Rep. Maxine Waters Charge with 3 Counts of Ethics Violations

The House of Representatives Ethics committee has charge Rep. Maxine Waters(D-CA) with three counts of ethics violations on Monday.  Waters is challenge the charges in a trial in the House in September.

Waters who long serving congresswoman from South Los Angeles. Waters charged with interfering with requesting help with a bank that her husband had financial interest and was a member of the board of  directors.

Waters denies the charges:

In a statement, Waters said, “I have not violated any House rules. Therefore, I simply will not be forced to admit to something I did not do and instead have chosen to respond to charges made by the House Committee on Standards of Official Conduct in a public hearing.

From AP via Yahoo News:

Persons familiar with the case said Waters is accused of violating:

_A rule that House members may not exert improper influence that results in a personal benefit.

_The government employees’ ethics code, which prohibits granting or accepting special favors, for the employee or family members, that could be viewed as influencing official actions.

_A rule that members’ conduct must reflect creditably on the House.

The persons were not authorized to be quoted by name on allegations not yet made public.

This comes on the heels of the 13 ethical violations against Rep. Charles Rangel(D-NY) for failing to pay taxes in a timely manner, failing to disclose ownership of property and income, owning a subsidized property in New York.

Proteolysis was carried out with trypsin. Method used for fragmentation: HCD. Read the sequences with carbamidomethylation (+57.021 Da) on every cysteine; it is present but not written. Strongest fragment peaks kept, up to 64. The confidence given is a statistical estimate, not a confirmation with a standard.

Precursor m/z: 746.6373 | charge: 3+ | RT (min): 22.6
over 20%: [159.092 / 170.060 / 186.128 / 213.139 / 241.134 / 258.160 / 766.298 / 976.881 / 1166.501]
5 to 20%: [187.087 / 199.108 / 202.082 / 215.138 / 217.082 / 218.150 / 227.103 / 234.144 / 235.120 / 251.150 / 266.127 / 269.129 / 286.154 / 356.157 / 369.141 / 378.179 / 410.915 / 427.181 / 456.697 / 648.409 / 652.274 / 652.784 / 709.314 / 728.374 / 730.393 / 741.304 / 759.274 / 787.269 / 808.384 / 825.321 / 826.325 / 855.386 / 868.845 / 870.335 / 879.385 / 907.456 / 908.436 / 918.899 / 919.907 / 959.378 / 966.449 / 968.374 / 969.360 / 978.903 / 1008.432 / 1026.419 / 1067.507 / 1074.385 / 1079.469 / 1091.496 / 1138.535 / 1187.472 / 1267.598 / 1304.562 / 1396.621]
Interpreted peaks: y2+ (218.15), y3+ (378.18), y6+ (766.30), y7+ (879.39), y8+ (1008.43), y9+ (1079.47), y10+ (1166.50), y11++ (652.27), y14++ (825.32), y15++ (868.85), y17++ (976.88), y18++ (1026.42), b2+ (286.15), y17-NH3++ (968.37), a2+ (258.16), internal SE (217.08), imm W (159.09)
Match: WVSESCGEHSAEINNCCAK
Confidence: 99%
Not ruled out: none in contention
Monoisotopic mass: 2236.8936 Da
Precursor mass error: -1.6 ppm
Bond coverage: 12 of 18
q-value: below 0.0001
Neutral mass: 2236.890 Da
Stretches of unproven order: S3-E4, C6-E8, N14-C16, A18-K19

Timing could not be worse Democrats who could lose the House and possibly the Senate. Two high-profile trials could impact the upcoming midterm elections.

The GOP is seizing on revelations:

Republicans quickly jumped on the latest news. The GOP’s House campaign committee released a statement with the headline: “The Dirty Details: Ethics Office Reveals Waters Charges. Panel Has ‘Substantial Reason to Believe’ Dems Have Another Ethics Problem on Their Hands.”

House Speaker Nancy Pelosi released a statement via her spokesman  Brendan Daly said, “As we have said in the past about the process, ethics proceedings are a result of a bipartisan, confidential and independent process in the House.”

The Office of Congressional Ethics released the report:

That report said that in September 2008, Waters asked then-Treasury Secretary Henry Paulson to have Treasury officials meet representatives from the National Bankers Association, a trade group representing minority-owned and women-owned banks.

At a meeting and subsequent follow-up activity through Waters’ office, the discussion centered on OneUnited Bank.

Waters’ husband, Sidney Williams, had been a board member of OneUnited from 2004 through April 21, 2008, according to the ethics report. Her 2008 financial disclosure report said Williams had two investments in OneUnited valued between $500,000 and $1 million.

The report said Waters told Rep. Barney Frank, D-Mass., chairman of the House Financial Services Committee, that she was in a predicament because her husband had been involved with the bank that needed help. Frank told the Office of Congressional Ethics, “She knew she should say no, but it bothered her.” Frank testified it was clear to him that this was a conflict of interest problem.

His advice to Waters was to “stay out of it,” the report said.

Waters defended her involvement in the bank by helping the minority community:

Waters said in her statement, “The record will clearly show that in advocating on behalf of minority banks, neither my office nor I benefited in any way, engaged in improper action or influenced anyone.”

She added that she fully disclosed her assets as required by House rules, “even going above and beyond the requirements by disclosing my assets at several Financial Services Committee hearings. In sum, the case against me has no merit.”

She said the accusations stem from her advocacy work for minority communities and businesses.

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